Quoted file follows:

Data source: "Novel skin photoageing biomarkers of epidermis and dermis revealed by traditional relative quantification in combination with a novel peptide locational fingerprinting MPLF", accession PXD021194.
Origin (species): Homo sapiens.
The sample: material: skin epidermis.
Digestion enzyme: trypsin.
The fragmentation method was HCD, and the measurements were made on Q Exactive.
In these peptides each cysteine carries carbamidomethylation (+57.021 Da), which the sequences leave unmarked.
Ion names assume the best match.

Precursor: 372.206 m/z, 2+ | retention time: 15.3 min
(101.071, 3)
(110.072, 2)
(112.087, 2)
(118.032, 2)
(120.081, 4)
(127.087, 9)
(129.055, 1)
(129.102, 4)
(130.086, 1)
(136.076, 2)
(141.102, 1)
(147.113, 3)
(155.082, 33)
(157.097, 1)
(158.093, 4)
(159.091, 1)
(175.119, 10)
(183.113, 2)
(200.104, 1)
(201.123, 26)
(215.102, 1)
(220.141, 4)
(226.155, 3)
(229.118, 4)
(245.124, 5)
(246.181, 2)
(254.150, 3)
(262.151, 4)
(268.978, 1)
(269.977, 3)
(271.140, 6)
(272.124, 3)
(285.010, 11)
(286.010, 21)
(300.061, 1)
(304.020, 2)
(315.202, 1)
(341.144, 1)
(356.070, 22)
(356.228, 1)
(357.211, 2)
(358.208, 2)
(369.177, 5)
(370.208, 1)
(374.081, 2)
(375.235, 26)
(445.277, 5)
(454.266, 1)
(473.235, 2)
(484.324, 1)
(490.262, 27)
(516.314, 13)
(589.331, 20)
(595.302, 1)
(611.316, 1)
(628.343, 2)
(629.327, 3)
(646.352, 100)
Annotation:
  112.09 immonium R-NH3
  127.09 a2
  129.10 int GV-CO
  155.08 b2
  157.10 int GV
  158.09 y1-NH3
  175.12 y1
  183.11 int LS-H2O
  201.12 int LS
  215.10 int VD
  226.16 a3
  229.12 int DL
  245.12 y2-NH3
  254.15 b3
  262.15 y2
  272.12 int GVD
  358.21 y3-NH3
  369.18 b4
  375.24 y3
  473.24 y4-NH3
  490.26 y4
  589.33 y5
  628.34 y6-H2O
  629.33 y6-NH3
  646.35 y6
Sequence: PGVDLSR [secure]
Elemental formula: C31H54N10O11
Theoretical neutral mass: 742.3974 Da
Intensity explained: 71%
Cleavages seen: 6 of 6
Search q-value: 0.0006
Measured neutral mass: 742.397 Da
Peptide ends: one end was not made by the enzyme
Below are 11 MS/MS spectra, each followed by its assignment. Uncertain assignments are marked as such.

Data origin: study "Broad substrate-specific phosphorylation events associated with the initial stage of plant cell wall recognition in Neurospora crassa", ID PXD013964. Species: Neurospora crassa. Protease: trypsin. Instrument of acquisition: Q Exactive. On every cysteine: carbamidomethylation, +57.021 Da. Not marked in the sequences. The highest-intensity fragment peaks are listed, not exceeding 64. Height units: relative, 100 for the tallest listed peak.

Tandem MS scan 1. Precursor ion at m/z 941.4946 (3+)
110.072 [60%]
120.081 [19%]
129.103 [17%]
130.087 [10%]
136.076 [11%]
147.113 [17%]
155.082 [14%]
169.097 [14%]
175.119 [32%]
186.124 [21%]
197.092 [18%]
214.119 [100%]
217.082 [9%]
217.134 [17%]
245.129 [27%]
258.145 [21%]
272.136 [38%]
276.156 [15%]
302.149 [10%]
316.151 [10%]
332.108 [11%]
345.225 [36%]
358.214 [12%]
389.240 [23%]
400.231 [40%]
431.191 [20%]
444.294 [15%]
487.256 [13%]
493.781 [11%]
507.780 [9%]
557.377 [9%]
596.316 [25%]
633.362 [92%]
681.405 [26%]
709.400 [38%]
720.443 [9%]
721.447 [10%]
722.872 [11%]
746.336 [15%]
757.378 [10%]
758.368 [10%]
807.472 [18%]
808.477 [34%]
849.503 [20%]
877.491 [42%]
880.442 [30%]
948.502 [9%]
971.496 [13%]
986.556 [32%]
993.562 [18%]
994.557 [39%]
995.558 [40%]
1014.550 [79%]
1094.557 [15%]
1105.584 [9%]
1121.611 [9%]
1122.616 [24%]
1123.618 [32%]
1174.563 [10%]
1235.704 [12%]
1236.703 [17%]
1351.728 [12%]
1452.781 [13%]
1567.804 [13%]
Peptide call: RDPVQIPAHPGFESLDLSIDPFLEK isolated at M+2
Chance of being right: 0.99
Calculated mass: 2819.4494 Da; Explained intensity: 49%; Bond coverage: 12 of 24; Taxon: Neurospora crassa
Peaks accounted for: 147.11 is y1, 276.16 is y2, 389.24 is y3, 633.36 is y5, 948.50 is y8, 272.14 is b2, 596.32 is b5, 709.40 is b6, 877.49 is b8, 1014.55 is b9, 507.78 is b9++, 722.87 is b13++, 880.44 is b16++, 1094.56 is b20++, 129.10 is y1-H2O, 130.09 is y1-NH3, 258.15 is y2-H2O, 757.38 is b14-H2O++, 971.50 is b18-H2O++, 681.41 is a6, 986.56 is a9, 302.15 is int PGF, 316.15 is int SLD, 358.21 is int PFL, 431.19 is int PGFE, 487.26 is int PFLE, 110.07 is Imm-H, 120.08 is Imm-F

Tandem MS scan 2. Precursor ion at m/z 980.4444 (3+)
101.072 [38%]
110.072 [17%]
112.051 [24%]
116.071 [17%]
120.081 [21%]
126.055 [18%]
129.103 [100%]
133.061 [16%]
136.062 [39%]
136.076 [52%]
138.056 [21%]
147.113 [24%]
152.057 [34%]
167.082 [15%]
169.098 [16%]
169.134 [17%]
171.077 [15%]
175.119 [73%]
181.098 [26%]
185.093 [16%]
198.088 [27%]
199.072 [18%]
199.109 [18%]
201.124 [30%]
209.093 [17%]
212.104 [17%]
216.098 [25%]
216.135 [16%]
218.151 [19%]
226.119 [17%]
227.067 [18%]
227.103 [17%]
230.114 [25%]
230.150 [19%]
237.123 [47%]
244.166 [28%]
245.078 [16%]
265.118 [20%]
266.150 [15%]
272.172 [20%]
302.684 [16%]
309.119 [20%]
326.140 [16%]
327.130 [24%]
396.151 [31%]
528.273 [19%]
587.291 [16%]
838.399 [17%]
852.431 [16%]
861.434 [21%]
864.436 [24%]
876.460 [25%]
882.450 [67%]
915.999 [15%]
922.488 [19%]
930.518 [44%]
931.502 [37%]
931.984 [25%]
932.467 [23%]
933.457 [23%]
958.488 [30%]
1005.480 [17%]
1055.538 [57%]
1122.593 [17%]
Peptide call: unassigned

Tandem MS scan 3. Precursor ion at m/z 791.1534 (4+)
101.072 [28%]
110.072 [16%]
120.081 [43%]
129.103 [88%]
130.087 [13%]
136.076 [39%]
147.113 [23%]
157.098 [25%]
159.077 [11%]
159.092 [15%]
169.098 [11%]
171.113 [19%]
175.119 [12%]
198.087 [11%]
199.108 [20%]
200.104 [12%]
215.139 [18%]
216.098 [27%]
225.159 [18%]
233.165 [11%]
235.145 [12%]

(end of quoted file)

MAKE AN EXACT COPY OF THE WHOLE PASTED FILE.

Data source: "Novel skin photoageing biomarkers of epidermis and dermis revealed by traditional relative quantification in combination with a novel peptide locational fingerprinting MPLF", accession PXD021194.
Origin (species): Homo sapiens.
The sample: material: skin epidermis.
Digestion enzyme: trypsin.
The fragmentation method was HCD, and the measurements were made on Q Exactive.
In these peptides each cysteine carries carbamidomethylation (+57.021 Da), which the sequences leave unmarked.
Ion names assume the best match.

Precursor: 372.206 m/z, 2+ | retention time: 15.3 min
(101.071, 3)
(110.072, 2)
(112.087, 2)
(118.032, 2)
(120.081, 4)
(127.087, 9)
(129.055, 1)
(129.102, 4)
(130.086, 1)
(136.076, 2)
(141.102, 1)
(147.113, 3)
(155.082, 33)
(157.097, 1)
(158.093, 4)
(159.091, 1)
(175.119, 10)
(183.113, 2)
(200.104, 1)
(201.123, 26)
(215.102, 1)
(220.141, 4)
(226.155, 3)
(229.118, 4)
(245.124, 5)
(246.181, 2)
(254.150, 3)
(262.151, 4)
(268.978, 1)
(269.977, 3)
(271.140, 6)
(272.124, 3)
(285.010, 11)
(286.010, 21)
(300.061, 1)
(304.020, 2)
(315.202, 1)
(341.144, 1)
(356.070, 22)
(356.228, 1)
(357.211, 2)
(358.208, 2)
(369.177, 5)
(370.208, 1)
(374.081, 2)
(375.235, 26)
(445.277, 5)
(454.266, 1)
(473.235, 2)
(484.324, 1)
(490.262, 27)
(516.314, 13)
(589.331, 20)
(595.302, 1)
(611.316, 1)
(628.343, 2)
(629.327, 3)
(646.352, 100)
Annotation:
  112.09 immonium R-NH3
  127.09 a2
  129.10 int GV-CO
  155.08 b2
  157.10 int GV
  158.09 y1-NH3
  175.12 y1
  183.11 int LS-H2O
  201.12 int LS
  215.10 int VD
  226.16 a3
  229.12 int DL
  245.12 y2-NH3
  254.15 b3
  262.15 y2
  272.12 int GVD
  358.21 y3-NH3
  369.18 b4
  375.24 y3
  473.24 y4-NH3
  490.26 y4
  589.33 y5
  628.34 y6-H2O
  629.33 y6-NH3
  646.35 y6
Sequence: PGVDLSR [secure]
Elemental formula: C31H54N10O11
Theoretical neutral mass: 742.3974 Da
Intensity explained: 71%
Cleavages seen: 6 of 6
Search q-value: 0.0006
Measured neutral mass: 742.397 Da
Peptide ends: one end was not made by the enzyme
Below are 11 MS/MS spectra, each followed by its assignment. Uncertain assignments are marked as such.

Data origin: study "Broad substrate-specific phosphorylation events associated with the initial stage of plant cell wall recognition in Neurospora crassa", ID PXD013964. Species: Neurospora crassa. Protease: trypsin. Instrument of acquisition: Q Exactive. On every cysteine: carbamidomethylation, +57.021 Da. Not marked in the sequences. The highest-intensity fragment peaks are listed, not exceeding 64. Height units: relative, 100 for the tallest listed peak.

Tandem MS scan 1. Precursor ion at m/z 941.4946 (3+)
110.072 [60%]
120.081 [19%]
129.103 [17%]
130.087 [10%]
136.076 [11%]
147.113 [17%]
155.082 [14%]
169.097 [14%]
175.119 [32%]
186.124 [21%]
197.092 [18%]
214.119 [100%]
217.082 [9%]
217.134 [17%]
245.129 [27%]
258.145 [21%]
272.136 [38%]
276.156 [15%]
302.149 [10%]
316.151 [10%]
332.108 [11%]
345.225 [36%]
358.214 [12%]
389.240 [23%]
400.231 [40%]
431.191 [20%]
444.294 [15%]
487.256 [13%]
493.781 [11%]
507.780 [9%]
557.377 [9%]
596.316 [25%]
633.362 [92%]
681.405 [26%]
709.400 [38%]
720.443 [9%]
721.447 [10%]
722.872 [11%]
746.336 [15%]
757.378 [10%]
758.368 [10%]
807.472 [18%]
808.477 [34%]
849.503 [20%]
877.491 [42%]
880.442 [30%]
948.502 [9%]
971.496 [13%]
986.556 [32%]
993.562 [18%]
994.557 [39%]
995.558 [40%]
1014.550 [79%]
1094.557 [15%]
1105.584 [9%]
1121.611 [9%]
1122.616 [24%]
1123.618 [32%]
1174.563 [10%]
1235.704 [12%]
1236.703 [17%]
1351.728 [12%]
1452.781 [13%]
1567.804 [13%]
Peptide call: RDPVQIPAHPGFESLDLSIDPFLEK isolated at M+2
Chance of being right: 0.99
Calculated mass: 2819.4494 Da; Explained intensity: 49%; Bond coverage: 12 of 24; Taxon: Neurospora crassa
Peaks accounted for: 147.11 is y1, 276.16 is y2, 389.24 is y3, 633.36 is y5, 948.50 is y8, 272.14 is b2, 596.32 is b5, 709.40 is b6, 877.49 is b8, 1014.55 is b9, 507.78 is b9++, 722.87 is b13++, 880.44 is b16++, 1094.56 is b20++, 129.10 is y1-H2O, 130.09 is y1-NH3, 258.15 is y2-H2O, 757.38 is b14-H2O++, 971.50 is b18-H2O++, 681.41 is a6, 986.56 is a9, 302.15 is int PGF, 316.15 is int SLD, 358.21 is int PFL, 431.19 is int PGFE, 487.26 is int PFLE, 110.07 is Imm-H, 120.08 is Imm-F

Tandem MS scan 2. Precursor ion at m/z 980.4444 (3+)
101.072 [38%]
110.072 [17%]
112.051 [24%]
116.071 [17%]
120.081 [21%]
126.055 [18%]
129.103 [100%]
133.061 [16%]
136.062 [39%]
136.076 [52%]
138.056 [21%]
147.113 [24%]
152.057 [34%]
167.082 [15%]
169.098 [16%]
169.134 [17%]
171.077 [15%]
175.119 [73%]
181.098 [26%]
185.093 [16%]
198.088 [27%]
199.072 [18%]
199.109 [18%]
201.124 [30%]
209.093 [17%]
212.104 [17%]
216.098 [25%]
216.135 [16%]
218.151 [19%]
226.119 [17%]
227.067 [18%]
227.103 [17%]
230.114 [25%]
230.150 [19%]
237.123 [47%]
244.166 [28%]
245.078 [16%]
265.118 [20%]
266.150 [15%]
272.172 [20%]
302.684 [16%]
309.119 [20%]
326.140 [16%]
327.130 [24%]
396.151 [31%]
528.273 [19%]
587.291 [16%]
838.399 [17%]
852.431 [16%]
861.434 [21%]
864.436 [24%]
876.460 [25%]
882.450 [67%]
915.999 [15%]
922.488 [19%]
930.518 [44%]
931.502 [37%]
931.984 [25%]
932.467 [23%]
933.457 [23%]
958.488 [30%]
1005.480 [17%]
1055.538 [57%]
1122.593 [17%]
Peptide call: unassigned

Tandem MS scan 3. Precursor ion at m/z 791.1534 (4+)
101.072 [28%]
110.072 [16%]
120.081 [43%]
129.103 [88%]
130.087 [13%]
136.076 [39%]
147.113 [23%]
157.098 [25%]
159.077 [11%]
159.092 [15%]
169.098 [11%]
171.113 [19%]
175.119 [12%]
198.087 [11%]
199.108 [20%]
200.104 [12%]
215.139 [18%]
216.098 [27%]
225.159 [18%]
233.165 [11%]
235.145 [12%]